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Police, soldiers give deadly skill to militia campaigns against the US government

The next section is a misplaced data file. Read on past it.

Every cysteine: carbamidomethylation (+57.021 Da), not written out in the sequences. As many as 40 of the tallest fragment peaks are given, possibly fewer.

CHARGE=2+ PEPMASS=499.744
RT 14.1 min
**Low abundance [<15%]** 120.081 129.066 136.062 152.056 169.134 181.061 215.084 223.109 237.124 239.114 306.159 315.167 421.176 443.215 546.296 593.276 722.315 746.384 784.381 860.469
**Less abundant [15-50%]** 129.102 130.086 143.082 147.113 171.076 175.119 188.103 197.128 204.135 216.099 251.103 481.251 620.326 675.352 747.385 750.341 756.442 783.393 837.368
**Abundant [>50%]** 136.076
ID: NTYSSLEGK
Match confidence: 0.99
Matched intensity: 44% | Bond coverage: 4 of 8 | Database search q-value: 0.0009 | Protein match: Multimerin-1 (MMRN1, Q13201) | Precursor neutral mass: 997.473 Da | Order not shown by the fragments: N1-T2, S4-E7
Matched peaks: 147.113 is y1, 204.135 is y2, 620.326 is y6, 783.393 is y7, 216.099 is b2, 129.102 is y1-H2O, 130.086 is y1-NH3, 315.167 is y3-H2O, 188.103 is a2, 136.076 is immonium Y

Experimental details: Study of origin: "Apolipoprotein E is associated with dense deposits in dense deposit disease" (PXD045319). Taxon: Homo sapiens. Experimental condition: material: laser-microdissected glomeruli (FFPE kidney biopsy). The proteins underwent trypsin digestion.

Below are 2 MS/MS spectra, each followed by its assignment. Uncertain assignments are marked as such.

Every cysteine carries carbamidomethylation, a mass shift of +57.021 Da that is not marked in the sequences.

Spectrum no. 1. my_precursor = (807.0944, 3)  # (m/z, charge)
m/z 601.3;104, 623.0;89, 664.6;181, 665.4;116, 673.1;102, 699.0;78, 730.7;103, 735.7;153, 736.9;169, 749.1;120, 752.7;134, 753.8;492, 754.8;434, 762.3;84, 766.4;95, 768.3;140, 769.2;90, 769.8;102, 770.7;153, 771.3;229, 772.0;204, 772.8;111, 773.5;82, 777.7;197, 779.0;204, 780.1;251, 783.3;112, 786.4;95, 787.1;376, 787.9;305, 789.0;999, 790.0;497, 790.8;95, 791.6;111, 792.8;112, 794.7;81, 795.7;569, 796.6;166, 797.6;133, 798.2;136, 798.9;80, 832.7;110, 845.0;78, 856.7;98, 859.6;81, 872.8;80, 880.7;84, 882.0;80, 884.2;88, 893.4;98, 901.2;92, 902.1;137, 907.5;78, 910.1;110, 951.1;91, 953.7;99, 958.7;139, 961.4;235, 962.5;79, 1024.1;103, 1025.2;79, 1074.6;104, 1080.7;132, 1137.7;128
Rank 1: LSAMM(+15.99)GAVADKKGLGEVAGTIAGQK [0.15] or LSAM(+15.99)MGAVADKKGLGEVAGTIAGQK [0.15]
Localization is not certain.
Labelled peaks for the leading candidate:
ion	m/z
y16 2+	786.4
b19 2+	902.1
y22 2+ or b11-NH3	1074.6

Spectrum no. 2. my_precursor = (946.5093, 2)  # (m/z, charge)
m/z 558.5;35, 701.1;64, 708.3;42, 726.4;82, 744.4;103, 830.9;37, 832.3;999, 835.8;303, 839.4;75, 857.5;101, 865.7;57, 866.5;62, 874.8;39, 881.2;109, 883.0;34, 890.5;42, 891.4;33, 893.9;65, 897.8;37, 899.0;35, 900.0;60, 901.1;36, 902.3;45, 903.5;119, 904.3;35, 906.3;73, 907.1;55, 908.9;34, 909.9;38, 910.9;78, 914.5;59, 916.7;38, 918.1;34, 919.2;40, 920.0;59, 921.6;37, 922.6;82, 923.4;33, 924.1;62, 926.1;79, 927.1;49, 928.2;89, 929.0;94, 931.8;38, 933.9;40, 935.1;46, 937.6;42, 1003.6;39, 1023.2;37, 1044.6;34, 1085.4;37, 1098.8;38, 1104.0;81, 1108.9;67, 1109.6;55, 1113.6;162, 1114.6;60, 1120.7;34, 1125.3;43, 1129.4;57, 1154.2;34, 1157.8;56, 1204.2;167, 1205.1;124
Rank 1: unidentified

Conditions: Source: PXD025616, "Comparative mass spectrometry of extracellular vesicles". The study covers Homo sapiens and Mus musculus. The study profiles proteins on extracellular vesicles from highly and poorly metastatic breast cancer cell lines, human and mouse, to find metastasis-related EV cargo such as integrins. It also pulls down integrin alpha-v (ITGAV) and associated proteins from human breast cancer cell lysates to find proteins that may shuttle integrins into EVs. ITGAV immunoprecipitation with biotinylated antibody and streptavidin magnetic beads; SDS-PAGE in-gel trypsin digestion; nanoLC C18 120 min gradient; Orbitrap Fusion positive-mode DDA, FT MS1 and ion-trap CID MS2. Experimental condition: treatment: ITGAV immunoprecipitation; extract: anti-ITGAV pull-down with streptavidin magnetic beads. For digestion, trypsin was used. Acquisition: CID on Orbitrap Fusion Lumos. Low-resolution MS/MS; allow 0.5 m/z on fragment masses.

Militia members associated with the Three Percenters movement conducting a military drill in Flovilla, Ga., 2016, days after Trump’s election. After his defeat in 2020, three percent were involved in the uprising on January 6, 2021 at the US Capitol. Mohammed Elshamy / Anadolu Agency / Getty Image Thousands of police and soldiers – professionally trained in the use of force and familiar with military protocols – are part of an extremist attempt to undermine the US government and undermine the democratic process. According to an investigation report released in the Atlantic in November to a leaked database kept by Oath Keepers – one of several right-wing extremist and white supremacist militias that stormed the US capital on January 6 – 10% of Oath Keepers are current police or military members. Another significant part of the group’s membership is retired military and law enforcement personnel. The hate group – founded by a former paratrooper after the Army following Barack Obama’s 2008 election – claimed “an unlikely 30,000 members who are said to be mostly current and former military, law enforcement and emergency recipients” in 2016, according to the Southern Poverty Law Center. The Three Percenters, another militia that was present at the Capitol on January 6, also draws a significant portion of its members from law enforcement, both military and civilian. Larry Brock, a pro-Trump rioter arrested with handcuffs with a zipper, is alleged to have taken hostage, is a retired lieutenant colonel in the air force who published content from the three percent online. The militia movement is a militarized stream of the American far right. Members promote an ideology that undermines the authority and legitimacy of the federal government and stores weapons. When militia members have a professional background with the military or the police, it increases the ability of these groups to carry out sophisticated and successful operations. It also helps them convey a patriotic image that hides the security threat they present. A member of the Oath Keepers at a meeting to overturn the 2020 election results at the US Supreme Court on January 5, 2021. Robert Nickelsberg / Getty Images Long-running ties The day before the Biden inauguration, at late afternoon, 12 National Guardsmen deployed to Washington, DC removed from that duty following an investigative problem in their past; two had obvious ties to right-wing militias. Right-wing extremist elements have always had a certain presence in US security forces. Throughout the 20th century, many local police departments were heavily populated with Ku Klux Klan members. The links between terrorist groups and law enforcement enabled discrimination and violence against African Americans, Jews and other minorities. In 1923, all black residents of Blandford, Indiana were forced out of the city to an unknown location after allegations that an African-American man attacked a young girl. The illegal “deportation” was carried out and organized by the local sheriff, a Klansman, with the help of local Klan chapters. Wade Michael Page, the US Army veteran who killed six Sikh worshipers in 2014. FBI via Getty Images Many US military bases have also had cells from neo-Nazi and white supremacist groups throughout the 20th century. In 1995, three paratroopers from Fort Bragg, North Carolina, were arrested and charged with killing a black couple in Fayetteville. Two were sentenced to life in prison for the murders. The Army launched an investigation at the base, which was known to be a hub of the National Alliance, then the country’s most influential American neo – Nazi group. The army identified and released 19 paratroopers for participating in hate activities. One continued to kill six worshipers in a Sikh temple in Oak Creek, Wisconsin in August 2012. He died in a police shooting. Growing convergence Concerns that right-wing extremist elements are entering the military and law enforcement has become acute in the last decade with the emergence of militias such as the Oath Keepers, which were based on the principle of recruiting police and military. The Oath Keepers promise not to obey orders at work that they believe are unconstitutional. The militia’s success in secretly infiltrating police departments contributed to the emergence of new right-wing extremist associations that openly recruit law enforcement, such as the constitutional sheriffs and peace officers in America. The group was founded in 2011 by former Arizona Sheriff Richard Mack and promotes the idea – contrary to the Constitution – that federal authorities should be subordinated to local law enforcement. It has more than 500 sheriffs nationwide. Just over half are currently on duty. The constitutional sheriffs and peace officers of the United States have urged their members not to enforce gun control laws and pandemic-related mask provisions that they believe violate civil liberties. Competent insurgents When members of right-wing extremist groups are also professionals who have sworn to protect the nation or their communities, it makes these groups seem more legitimate. Authorities may be less likely to treat them as domestic security threats, a categorization that would limit their access to firearms and sensitive sites. Yet military and police members actually make American militias more effective, according to my research on the violent methods of the American right-wing extremists. A Texas Militia Member at the Trump Summit in Washington, DC, January 6, 2021. Selcuk Acar / NurPhoto via Getty Images that militia attacks are more deadly than other right-wing extremist groups. The perpetrators are experienced with weapons and ammunition and have at least some military training. Attacks from other right-wing extremist groups are largely initiated by people with limited operational experience who act spontaneously. Militias are also more likely to attack safe, high-profile targets such as government facilities. Timothy McVeigh, the bomber in Oklahoma City, is an excellent example. He was a Gulf War veteran of the Michigan militia whose bomb killed 168 people at the Alfred P. Murrah Federal Building in 1995. The right-wing militants’ penetration into the police and military appears to be driving an increase in direct attacks on police and military targets. Between 1990 and 2000, 13% of U.S. militia attacks and plots were targeted at military or police installations or personnel, our data shows. The proportion jumped to 40% in 2017. And with their training in surveillance, intelligence and public safety, militants’ dangerous activities are generally more difficult for federal authorities to monitor and counter. When militias recruit professionals, they are better at conducting their radical crusade. This story was updated to reflect the development of security news at Biden’s inauguration and was corrected to find Fayetteville, North Carolina. It was written by: Arie Perliger, University of Massachusetts Lowell. Read more: Plot to kidnap Michigan’s governor grew up from militia movement’s toxic mix of constitutional falsehoods and half-truths Militia evaluates beliefs, action as president threatens soldiers on the streets Ministry of Defense.